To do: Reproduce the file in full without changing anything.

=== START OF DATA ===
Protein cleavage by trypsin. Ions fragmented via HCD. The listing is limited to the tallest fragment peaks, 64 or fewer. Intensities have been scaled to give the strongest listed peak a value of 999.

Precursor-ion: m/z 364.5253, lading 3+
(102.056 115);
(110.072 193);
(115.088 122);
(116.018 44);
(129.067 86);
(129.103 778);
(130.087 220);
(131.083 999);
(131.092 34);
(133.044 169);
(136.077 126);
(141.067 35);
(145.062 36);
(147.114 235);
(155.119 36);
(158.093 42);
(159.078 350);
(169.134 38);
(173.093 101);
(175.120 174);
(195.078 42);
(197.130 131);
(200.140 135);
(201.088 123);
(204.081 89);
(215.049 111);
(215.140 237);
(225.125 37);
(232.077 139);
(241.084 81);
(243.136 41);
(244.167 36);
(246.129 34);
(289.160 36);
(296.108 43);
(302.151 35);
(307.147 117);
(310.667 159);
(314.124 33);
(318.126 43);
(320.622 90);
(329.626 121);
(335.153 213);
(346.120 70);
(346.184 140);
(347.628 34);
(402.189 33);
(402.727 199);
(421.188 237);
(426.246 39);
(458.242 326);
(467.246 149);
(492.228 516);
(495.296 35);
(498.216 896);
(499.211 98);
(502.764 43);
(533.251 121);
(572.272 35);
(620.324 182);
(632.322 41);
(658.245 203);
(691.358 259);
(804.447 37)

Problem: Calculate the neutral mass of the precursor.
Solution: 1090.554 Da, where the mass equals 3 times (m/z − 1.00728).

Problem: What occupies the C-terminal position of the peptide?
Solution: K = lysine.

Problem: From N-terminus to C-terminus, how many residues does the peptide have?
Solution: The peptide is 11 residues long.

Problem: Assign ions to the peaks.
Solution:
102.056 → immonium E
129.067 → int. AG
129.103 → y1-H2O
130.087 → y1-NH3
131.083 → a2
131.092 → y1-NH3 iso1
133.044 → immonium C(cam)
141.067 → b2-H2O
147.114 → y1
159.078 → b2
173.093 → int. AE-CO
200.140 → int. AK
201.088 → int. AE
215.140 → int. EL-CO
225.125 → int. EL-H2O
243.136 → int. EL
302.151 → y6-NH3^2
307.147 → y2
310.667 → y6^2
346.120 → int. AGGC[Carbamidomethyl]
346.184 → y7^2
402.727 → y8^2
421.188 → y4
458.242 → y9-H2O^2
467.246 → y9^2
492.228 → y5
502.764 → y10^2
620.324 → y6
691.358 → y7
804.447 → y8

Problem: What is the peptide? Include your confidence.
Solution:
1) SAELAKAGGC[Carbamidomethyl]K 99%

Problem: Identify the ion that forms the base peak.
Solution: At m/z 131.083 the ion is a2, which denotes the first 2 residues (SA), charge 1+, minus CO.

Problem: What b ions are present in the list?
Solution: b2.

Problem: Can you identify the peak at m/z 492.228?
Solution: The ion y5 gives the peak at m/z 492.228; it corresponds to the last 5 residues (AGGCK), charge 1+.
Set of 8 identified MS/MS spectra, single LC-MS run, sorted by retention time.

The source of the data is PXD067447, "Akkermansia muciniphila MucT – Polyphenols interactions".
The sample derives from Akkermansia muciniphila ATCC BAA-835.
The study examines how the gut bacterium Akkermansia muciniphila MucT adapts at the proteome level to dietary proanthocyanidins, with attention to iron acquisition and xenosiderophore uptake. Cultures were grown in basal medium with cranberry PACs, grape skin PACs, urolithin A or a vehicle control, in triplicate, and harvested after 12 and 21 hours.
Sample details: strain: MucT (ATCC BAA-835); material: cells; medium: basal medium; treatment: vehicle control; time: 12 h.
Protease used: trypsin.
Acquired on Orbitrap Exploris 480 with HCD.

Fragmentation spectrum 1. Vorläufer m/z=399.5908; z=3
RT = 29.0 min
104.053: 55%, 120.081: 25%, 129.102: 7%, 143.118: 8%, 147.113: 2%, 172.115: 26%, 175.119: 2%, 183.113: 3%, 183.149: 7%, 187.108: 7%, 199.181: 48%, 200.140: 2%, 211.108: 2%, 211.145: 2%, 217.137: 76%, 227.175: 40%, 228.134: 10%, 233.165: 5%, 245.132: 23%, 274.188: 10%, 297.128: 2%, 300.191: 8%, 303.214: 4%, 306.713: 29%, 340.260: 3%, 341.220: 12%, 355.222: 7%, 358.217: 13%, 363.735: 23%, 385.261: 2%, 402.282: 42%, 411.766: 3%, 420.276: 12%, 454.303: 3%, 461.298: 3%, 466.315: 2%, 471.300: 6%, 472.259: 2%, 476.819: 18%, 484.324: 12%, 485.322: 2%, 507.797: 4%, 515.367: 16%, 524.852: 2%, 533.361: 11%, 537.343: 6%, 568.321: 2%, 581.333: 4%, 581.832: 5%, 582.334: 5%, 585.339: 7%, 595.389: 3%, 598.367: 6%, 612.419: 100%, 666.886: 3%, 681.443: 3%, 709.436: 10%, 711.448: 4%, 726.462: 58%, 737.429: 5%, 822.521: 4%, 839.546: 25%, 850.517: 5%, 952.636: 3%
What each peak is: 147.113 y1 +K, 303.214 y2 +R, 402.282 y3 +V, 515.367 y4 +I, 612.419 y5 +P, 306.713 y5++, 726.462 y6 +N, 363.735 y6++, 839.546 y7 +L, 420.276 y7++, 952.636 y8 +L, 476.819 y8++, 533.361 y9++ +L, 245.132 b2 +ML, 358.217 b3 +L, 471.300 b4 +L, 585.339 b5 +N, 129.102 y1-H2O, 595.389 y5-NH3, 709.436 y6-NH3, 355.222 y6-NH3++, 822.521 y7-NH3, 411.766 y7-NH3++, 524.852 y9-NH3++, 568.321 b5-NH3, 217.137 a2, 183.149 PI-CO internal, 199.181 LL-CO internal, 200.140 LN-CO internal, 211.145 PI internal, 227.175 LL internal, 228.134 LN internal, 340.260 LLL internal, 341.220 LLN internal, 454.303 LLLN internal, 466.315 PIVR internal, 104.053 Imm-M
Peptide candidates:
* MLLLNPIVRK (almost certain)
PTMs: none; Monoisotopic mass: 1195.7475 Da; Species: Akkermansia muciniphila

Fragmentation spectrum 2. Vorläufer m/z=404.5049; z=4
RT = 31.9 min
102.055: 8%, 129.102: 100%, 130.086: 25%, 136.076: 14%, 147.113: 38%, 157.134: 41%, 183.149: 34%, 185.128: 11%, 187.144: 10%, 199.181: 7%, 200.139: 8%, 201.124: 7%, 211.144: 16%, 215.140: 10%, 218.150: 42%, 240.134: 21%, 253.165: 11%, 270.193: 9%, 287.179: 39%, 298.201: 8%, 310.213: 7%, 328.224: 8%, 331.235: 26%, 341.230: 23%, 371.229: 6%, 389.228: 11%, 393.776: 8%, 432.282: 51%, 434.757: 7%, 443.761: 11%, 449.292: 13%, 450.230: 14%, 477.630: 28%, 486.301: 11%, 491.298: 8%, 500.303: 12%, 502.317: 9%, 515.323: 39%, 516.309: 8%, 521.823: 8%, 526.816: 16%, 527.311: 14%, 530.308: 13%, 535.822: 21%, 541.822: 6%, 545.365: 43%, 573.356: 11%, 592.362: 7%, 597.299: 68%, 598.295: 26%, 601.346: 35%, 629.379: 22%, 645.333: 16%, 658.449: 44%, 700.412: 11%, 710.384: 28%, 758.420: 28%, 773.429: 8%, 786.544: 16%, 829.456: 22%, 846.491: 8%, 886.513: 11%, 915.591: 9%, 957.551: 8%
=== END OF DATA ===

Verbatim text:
Protein cleavage by trypsin. Ions fragmented via HCD. The listing is limited to the tallest fragment peaks, 64 or fewer. Intensities have been scaled to give the strongest listed peak a value of 999.

Precursor-ion: m/z 364.5253, lading 3+
(102.056 115);
(110.072 193);
(115.088 122);
(116.018 44);
(129.067 86);
(129.103 778);
(130.087 220);
(131.083 999);
(131.092 34);
(133.044 169);
(136.077 126);
(141.067 35);
(145.062 36);
(147.114 235);
(155.119 36);
(158.093 42);
(159.078 350);
(169.134 38);
(173.093 101);
(175.120 174);
(195.078 42);
(197.130 131);
(200.140 135);
(201.088 123);
(204.081 89);
(215.049 111);
(215.140 237);
(225.125 37);
(232.077 139);
(241.084 81);
(243.136 41);
(244.167 36);
(246.129 34);
(289.160 36);
(296.108 43);
(302.151 35);
(307.147 117);
(310.667 159);
(314.124 33);
(318.126 43);
(320.622 90);
(329.626 121);
(335.153 213);
(346.120 70);
(346.184 140);
(347.628 34);
(402.189 33);
(402.727 199);
(421.188 237);
(426.246 39);
(458.242 326);
(467.246 149);
(492.228 516);
(495.296 35);
(498.216 896);
(499.211 98);
(502.764 43);
(533.251 121);
(572.272 35);
(620.324 182);
(632.322 41);
(658.245 203);
(691.358 259);
(804.447 37)

Problem: Calculate the neutral mass of the precursor.
Solution: 1090.554 Da, where the mass equals 3 times (m/z − 1.00728).

Problem: What occupies the C-terminal position of the peptide?
Solution: K = lysine.

Problem: From N-terminus to C-terminus, how many residues does the peptide have?
Solution: The peptide is 11 residues long.

Problem: Assign ions to the peaks.
Solution:
102.056 → immonium E
129.067 → int. AG
129.103 → y1-H2O
130.087 → y1-NH3
131.083 → a2
131.092 → y1-NH3 iso1
133.044 → immonium C(cam)
141.067 → b2-H2O
147.114 → y1
159.078 → b2
173.093 → int. AE-CO
200.140 → int. AK
201.088 → int. AE
215.140 → int. EL-CO
225.125 → int. EL-H2O
243.136 → int. EL
302.151 → y6-NH3^2
307.147 → y2
310.667 → y6^2
346.120 → int. AGGC[Carbamidomethyl]
346.184 → y7^2
402.727 → y8^2
421.188 → y4
458.242 → y9-H2O^2
467.246 → y9^2
492.228 → y5
502.764 → y10^2
620.324 → y6
691.358 → y7
804.447 → y8

Problem: What is the peptide? Include your confidence.
Solution:
1) SAELAKAGGC[Carbamidomethyl]K 99%

Problem: Identify the ion that forms the base peak.
Solution: At m/z 131.083 the ion is a2, which denotes the first 2 residues (SA), charge 1+, minus CO.

Problem: What b ions are present in the list?
Solution: b2.

Problem: Can you identify the peak at m/z 492.228?
Solution: The ion y5 gives the peak at m/z 492.228; it corresponds to the last 5 residues (AGGCK), charge 1+.
Set of 8 identified MS/MS spectra, single LC-MS run, sorted by retention time.

The source of the data is PXD067447, "Akkermansia muciniphila MucT – Polyphenols interactions".
The sample derives from Akkermansia muciniphila ATCC BAA-835.
The study examines how the gut bacterium Akkermansia muciniphila MucT adapts at the proteome level to dietary proanthocyanidins, with attention to iron acquisition and xenosiderophore uptake. Cultures were grown in basal medium with cranberry PACs, grape skin PACs, urolithin A or a vehicle control, in triplicate, and harvested after 12 and 21 hours.
Sample details: strain: MucT (ATCC BAA-835); material: cells; medium: basal medium; treatment: vehicle control; time: 12 h.
Protease used: trypsin.
Acquired on Orbitrap Exploris 480 with HCD.

Fragmentation spectrum 1. Vorläufer m/z=399.5908; z=3
RT = 29.0 min
104.053: 55%, 120.081: 25%, 129.102: 7%, 143.118: 8%, 147.113: 2%, 172.115: 26%, 175.119: 2%, 183.113: 3%, 183.149: 7%, 187.108: 7%, 199.181: 48%, 200.140: 2%, 211.108: 2%, 211.145: 2%, 217.137: 76%, 227.175: 40%, 228.134: 10%, 233.165: 5%, 245.132: 23%, 274.188: 10%, 297.128: 2%, 300.191: 8%, 303.214: 4%, 306.713: 29%, 340.260: 3%, 341.220: 12%, 355.222: 7%, 358.217: 13%, 363.735: 23%, 385.261: 2%, 402.282: 42%, 411.766: 3%, 420.276: 12%, 454.303: 3%, 461.298: 3%, 466.315: 2%, 471.300: 6%, 472.259: 2%, 476.819: 18%, 484.324: 12%, 485.322: 2%, 507.797: 4%, 515.367: 16%, 524.852: 2%, 533.361: 11%, 537.343: 6%, 568.321: 2%, 581.333: 4%, 581.832: 5%, 582.334: 5%, 585.339: 7%, 595.389: 3%, 598.367: 6%, 612.419: 100%, 666.886: 3%, 681.443: 3%, 709.436: 10%, 711.448: 4%, 726.462: 58%, 737.429: 5%, 822.521: 4%, 839.546: 25%, 850.517: 5%, 952.636: 3%
What each peak is: 147.113 y1 +K, 303.214 y2 +R, 402.282 y3 +V, 515.367 y4 +I, 612.419 y5 +P, 306.713 y5++, 726.462 y6 +N, 363.735 y6++, 839.546 y7 +L, 420.276 y7++, 952.636 y8 +L, 476.819 y8++, 533.361 y9++ +L, 245.132 b2 +ML, 358.217 b3 +L, 471.300 b4 +L, 585.339 b5 +N, 129.102 y1-H2O, 595.389 y5-NH3, 709.436 y6-NH3, 355.222 y6-NH3++, 822.521 y7-NH3, 411.766 y7-NH3++, 524.852 y9-NH3++, 568.321 b5-NH3, 217.137 a2, 183.149 PI-CO internal, 199.181 LL-CO internal, 200.140 LN-CO internal, 211.145 PI internal, 227.175 LL internal, 228.134 LN internal, 340.260 LLL internal, 341.220 LLN internal, 454.303 LLLN internal, 466.315 PIVR internal, 104.053 Imm-M
Peptide candidates:
* MLLLNPIVRK (almost certain)
PTMs: none; Monoisotopic mass: 1195.7475 Da; Species: Akkermansia muciniphila

Fragmentation spectrum 2. Vorläufer m/z=404.5049; z=4
RT = 31.9 min
102.055: 8%, 129.102: 100%, 130.086: 25%, 136.076: 14%, 147.113: 38%, 157.134: 41%, 183.149: 34%, 185.128: 11%, 187.144: 10%, 199.181: 7%, 200.139: 8%, 201.124: 7%, 211.144: 16%, 215.140: 10%, 218.150: 42%, 240.134: 21%, 253.165: 11%, 270.193: 9%, 287.179: 39%, 298.201: 8%, 310.213: 7%, 328.224: 8%, 331.235: 26%, 341.230: 23%, 371.229: 6%, 389.228: 11%, 393.776: 8%, 432.282: 51%, 434.757: 7%, 443.761: 11%, 449.292: 13%, 450.230: 14%, 477.630: 28%, 486.301: 11%, 491.298: 8%, 500.303: 12%, 502.317: 9%, 515.323: 39%, 516.309: 8%, 521.823: 8%, 526.816: 16%, 527.311: 14%, 530.308: 13%, 535.822: 21%, 541.822: 6%, 545.365: 43%, 573.356: 11%, 592.362: 7%, 597.299: 68%, 598.295: 26%, 601.346: 35%, 629.379: 22%, 645.333: 16%, 658.449: 44%, 700.412: 11%, 710.384: 28%, 758.420: 28%, 773.429: 8%, 786.544: 16%, 829.456: 22%, 846.491: 8%, 886.513: 11%, 915.591: 9%, 957.551: 8%